Stephen Kimber’s ninth book is a narrative nonfiction thriller about terrorists who blow up airplanes and try to overthrow governments, and intelligence agents who try to stop them. The twist is that these terrorists are not Muslim. They’re Cuban exiles. And the men trying to stop them? Cuban intelligence agents.
The Cuban Five were dispatched to Florida in the early 1990s to infiltrate militant anti-Castro exile groups hatching terrorist attacks against their country. In 1998, after the Cubans had passed on to the U.S. government information their agents had uncovered about a plot to blow up an airplane filled with Cuban beach-bound tourists, the FBI arrested … not the terrorists plotting the attack but the agents trying to stop it!
It reads like fiction. But it’s true.
Long-listed for the
2013 Libris Canada’s Best Book of Nonfiction Award
Winner of the
Evelyn Richardson Award for Nonfiction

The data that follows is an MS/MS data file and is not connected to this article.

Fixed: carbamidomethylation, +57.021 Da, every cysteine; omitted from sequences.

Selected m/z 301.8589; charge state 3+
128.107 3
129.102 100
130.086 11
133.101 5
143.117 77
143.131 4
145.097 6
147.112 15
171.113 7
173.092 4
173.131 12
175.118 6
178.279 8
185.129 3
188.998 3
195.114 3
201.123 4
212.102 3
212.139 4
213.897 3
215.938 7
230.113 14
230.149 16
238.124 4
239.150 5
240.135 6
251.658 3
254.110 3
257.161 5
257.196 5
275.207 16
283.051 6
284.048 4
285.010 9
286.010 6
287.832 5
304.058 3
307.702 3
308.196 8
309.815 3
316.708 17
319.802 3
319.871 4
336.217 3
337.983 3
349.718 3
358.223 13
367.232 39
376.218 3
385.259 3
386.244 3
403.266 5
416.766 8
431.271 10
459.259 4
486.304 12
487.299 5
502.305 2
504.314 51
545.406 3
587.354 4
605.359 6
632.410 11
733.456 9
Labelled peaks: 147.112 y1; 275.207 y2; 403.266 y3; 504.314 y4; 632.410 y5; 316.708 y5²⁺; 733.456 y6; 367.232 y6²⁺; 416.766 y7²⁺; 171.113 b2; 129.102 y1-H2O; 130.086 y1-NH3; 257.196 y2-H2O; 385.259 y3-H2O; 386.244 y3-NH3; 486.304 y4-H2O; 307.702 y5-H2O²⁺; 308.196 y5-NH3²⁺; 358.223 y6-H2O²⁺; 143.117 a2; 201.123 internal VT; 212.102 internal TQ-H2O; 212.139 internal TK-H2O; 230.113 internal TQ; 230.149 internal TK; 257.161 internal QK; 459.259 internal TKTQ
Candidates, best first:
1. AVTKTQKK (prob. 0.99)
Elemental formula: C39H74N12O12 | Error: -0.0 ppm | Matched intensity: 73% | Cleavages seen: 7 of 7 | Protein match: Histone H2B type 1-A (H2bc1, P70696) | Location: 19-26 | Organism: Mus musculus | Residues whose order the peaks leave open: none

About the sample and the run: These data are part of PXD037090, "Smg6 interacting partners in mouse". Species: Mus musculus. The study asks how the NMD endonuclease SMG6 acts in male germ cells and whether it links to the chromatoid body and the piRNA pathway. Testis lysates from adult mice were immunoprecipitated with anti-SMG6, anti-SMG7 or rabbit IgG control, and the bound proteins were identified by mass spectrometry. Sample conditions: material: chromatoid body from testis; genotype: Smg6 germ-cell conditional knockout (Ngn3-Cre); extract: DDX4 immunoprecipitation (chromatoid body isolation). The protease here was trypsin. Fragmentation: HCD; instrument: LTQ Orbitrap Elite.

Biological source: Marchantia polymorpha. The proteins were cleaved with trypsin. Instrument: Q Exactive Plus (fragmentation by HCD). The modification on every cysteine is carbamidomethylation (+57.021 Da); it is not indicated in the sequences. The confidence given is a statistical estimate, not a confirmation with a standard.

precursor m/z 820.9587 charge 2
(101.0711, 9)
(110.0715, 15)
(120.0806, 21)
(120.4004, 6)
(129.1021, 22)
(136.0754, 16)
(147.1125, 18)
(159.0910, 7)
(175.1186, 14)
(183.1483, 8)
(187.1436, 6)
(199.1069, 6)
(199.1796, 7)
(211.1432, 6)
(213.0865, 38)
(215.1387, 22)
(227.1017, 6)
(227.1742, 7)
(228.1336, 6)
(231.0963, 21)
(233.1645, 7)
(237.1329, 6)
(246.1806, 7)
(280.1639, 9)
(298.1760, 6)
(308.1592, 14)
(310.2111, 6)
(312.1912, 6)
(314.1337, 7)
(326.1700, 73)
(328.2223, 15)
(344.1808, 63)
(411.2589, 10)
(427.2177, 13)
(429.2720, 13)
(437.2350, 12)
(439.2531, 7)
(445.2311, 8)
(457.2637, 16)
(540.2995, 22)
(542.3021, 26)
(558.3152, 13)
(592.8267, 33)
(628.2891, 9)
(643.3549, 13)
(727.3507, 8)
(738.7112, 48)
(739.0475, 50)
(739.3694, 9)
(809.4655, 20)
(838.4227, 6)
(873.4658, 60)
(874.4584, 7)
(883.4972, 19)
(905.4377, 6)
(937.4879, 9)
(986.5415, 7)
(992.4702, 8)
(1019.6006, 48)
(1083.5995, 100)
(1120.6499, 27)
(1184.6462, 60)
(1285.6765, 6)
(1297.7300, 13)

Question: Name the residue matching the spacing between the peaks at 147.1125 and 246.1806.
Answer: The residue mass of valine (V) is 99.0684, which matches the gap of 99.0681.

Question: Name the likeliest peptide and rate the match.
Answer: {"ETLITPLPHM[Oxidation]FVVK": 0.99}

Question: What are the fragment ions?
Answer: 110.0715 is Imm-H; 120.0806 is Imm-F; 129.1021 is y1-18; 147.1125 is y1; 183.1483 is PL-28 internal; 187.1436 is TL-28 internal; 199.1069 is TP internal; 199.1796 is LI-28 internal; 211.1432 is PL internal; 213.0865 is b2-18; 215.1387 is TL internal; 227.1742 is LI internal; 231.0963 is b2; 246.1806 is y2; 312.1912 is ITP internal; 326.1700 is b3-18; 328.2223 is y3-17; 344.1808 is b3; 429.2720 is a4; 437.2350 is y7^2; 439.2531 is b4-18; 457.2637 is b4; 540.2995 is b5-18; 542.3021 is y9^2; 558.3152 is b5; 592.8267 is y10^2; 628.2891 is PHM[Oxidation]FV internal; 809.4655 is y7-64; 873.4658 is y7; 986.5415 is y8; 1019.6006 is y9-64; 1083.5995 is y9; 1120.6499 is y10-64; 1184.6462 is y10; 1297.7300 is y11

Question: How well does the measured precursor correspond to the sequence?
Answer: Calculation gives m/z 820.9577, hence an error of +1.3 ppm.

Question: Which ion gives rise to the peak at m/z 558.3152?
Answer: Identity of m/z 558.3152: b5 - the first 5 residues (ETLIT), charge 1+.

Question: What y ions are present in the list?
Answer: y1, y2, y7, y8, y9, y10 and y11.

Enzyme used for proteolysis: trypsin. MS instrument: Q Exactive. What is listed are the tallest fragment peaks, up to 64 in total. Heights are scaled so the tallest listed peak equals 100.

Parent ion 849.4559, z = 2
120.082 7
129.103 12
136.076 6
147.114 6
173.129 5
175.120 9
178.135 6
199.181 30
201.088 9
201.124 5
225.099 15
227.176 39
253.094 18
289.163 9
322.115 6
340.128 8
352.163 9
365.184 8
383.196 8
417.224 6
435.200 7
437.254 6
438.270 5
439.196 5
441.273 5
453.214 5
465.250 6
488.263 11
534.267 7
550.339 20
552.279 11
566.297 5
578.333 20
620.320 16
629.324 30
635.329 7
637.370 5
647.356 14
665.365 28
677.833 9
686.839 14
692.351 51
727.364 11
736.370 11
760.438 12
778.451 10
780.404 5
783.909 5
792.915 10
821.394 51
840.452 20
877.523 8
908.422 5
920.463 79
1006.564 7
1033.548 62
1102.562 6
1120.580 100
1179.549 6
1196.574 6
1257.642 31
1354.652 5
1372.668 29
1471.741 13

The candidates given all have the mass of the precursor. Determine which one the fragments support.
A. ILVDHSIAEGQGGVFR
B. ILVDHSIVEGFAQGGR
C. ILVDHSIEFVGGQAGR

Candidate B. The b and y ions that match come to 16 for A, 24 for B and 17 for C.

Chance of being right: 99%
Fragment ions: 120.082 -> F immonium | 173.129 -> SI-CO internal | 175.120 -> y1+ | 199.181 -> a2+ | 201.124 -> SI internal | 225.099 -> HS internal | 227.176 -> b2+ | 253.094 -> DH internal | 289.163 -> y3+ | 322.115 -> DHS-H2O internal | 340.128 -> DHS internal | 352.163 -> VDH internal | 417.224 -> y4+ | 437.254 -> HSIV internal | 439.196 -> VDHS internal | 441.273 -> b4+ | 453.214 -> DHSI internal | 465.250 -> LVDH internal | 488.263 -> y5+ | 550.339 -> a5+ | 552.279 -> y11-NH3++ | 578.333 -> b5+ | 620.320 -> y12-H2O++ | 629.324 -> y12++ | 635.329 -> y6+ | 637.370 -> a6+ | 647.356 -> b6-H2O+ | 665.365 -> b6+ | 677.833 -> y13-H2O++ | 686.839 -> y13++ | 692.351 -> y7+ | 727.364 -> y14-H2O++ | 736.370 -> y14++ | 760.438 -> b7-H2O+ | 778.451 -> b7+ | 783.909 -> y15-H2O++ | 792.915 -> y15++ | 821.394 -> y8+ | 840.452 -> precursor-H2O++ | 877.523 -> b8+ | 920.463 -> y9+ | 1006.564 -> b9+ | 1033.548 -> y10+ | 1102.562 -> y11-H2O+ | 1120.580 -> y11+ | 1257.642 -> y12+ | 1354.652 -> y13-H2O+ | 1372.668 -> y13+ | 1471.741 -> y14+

2013 East Coast Literary Awards
What Lies Across the Water is…
“an important and riveting book.”(Atlantic Books Today)
“a remarkable event.” (Counterpunch)
“Kimber does a masterful job of showcasing his abundant talents as an investigative journalist and popular writer.” (Media Co-op)
“… draws the reader into the tangled layers of terrorism and murder, espionage and deception, propaganda and myths, life sentences and impunity, meanness and hatred, love and sacrifice, romance and solitude, patriotism and delusion, good intentions and bad, and lies, lies, and more lies.” (Havana Times)
“If you want to know how [the case of the Cuban Five] fits into the history of relations between Cuba and the United States, you must read this book.” (Arturo Lopez-Levy)